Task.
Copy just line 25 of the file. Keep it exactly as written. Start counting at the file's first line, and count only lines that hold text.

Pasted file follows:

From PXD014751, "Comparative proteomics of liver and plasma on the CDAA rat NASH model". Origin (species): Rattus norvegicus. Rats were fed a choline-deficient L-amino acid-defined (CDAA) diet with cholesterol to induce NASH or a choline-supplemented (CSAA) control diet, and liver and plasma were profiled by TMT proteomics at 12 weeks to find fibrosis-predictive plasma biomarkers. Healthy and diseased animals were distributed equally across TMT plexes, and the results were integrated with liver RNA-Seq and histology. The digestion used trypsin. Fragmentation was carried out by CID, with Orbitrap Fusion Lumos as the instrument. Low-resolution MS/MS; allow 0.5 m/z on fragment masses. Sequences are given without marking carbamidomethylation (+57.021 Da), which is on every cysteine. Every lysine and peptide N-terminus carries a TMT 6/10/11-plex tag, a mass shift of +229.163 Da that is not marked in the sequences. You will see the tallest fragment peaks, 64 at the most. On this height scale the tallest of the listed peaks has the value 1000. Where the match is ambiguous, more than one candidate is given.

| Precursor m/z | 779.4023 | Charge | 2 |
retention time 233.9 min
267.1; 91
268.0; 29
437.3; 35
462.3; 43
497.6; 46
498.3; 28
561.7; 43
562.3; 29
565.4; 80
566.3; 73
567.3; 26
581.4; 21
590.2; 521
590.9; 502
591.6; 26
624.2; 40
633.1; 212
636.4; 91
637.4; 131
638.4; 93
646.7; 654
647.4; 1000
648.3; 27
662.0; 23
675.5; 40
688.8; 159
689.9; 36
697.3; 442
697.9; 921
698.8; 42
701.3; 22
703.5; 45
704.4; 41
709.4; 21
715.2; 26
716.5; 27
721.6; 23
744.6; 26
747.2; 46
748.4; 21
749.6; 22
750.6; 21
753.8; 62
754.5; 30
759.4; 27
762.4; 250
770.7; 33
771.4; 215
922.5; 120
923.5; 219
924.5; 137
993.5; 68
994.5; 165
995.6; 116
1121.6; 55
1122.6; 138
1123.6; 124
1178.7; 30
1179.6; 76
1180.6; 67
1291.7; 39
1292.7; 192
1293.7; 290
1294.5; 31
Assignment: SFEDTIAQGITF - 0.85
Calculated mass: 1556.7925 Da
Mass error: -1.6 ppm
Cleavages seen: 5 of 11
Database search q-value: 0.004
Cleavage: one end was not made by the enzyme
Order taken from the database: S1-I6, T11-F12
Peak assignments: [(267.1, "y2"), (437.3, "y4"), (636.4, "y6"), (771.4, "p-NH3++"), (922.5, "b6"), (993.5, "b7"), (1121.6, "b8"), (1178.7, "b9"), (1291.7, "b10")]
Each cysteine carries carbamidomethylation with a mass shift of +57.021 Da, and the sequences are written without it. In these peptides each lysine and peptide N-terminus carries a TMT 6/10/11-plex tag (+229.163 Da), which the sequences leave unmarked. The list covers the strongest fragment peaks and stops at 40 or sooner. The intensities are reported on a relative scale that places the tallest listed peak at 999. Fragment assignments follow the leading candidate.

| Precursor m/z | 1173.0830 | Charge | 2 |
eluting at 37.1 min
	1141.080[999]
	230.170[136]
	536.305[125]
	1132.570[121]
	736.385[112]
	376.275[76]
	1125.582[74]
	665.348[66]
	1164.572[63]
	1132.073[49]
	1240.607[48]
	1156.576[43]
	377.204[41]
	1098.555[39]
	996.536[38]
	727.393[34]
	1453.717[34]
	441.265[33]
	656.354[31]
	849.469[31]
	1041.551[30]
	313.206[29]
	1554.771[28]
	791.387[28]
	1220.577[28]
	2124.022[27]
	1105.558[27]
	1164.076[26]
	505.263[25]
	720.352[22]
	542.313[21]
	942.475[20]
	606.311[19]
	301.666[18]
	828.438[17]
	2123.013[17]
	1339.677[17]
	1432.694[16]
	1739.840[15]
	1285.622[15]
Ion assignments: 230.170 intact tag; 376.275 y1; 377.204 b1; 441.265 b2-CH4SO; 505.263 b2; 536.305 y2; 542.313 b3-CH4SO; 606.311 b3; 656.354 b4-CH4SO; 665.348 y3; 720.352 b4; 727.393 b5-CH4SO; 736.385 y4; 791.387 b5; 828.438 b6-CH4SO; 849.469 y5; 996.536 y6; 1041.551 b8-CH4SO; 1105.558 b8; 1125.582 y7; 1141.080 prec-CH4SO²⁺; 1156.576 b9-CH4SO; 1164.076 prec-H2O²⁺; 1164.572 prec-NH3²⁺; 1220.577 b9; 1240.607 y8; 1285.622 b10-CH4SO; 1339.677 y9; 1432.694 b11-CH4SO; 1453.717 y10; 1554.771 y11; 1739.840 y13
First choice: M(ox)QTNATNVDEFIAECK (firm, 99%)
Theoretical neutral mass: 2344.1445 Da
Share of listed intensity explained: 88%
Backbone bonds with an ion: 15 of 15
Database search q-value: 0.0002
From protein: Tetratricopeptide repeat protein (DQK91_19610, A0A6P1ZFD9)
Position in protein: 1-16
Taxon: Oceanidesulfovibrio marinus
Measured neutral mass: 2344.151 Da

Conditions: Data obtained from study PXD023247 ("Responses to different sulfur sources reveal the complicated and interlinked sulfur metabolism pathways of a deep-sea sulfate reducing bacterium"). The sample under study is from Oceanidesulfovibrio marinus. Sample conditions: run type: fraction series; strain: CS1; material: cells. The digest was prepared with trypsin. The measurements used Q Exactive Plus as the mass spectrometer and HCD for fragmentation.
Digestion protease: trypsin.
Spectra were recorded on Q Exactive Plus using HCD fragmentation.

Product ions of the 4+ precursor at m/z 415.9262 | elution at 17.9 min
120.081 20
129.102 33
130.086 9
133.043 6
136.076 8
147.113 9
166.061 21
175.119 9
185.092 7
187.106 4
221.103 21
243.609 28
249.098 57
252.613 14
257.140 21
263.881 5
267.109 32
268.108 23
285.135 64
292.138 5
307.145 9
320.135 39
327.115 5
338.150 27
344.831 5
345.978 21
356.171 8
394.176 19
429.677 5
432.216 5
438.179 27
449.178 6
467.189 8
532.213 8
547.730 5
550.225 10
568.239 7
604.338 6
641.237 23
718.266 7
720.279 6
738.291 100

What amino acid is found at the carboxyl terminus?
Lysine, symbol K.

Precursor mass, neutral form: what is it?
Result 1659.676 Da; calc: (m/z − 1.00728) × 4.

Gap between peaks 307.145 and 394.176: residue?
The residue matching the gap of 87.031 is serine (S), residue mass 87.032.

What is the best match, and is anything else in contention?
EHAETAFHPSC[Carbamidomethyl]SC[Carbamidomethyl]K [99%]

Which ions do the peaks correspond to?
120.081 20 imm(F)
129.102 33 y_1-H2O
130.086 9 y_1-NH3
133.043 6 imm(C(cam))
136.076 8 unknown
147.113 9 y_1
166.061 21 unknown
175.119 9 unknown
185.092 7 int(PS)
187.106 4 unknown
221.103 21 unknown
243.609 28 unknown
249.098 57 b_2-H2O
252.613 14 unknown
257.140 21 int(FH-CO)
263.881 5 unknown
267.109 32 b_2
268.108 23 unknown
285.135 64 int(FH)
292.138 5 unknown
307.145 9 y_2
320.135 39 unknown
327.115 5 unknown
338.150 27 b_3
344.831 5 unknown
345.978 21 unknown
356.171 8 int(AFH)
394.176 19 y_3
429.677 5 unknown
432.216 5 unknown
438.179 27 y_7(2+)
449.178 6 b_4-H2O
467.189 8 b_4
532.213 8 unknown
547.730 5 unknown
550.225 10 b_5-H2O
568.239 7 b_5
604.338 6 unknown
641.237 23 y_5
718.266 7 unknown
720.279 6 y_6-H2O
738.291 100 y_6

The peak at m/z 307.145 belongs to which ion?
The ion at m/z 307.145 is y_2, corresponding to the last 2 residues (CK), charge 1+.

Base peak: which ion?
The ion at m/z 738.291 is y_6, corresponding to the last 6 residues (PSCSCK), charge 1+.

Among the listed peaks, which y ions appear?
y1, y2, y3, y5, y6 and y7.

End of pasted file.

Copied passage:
647.4; 1000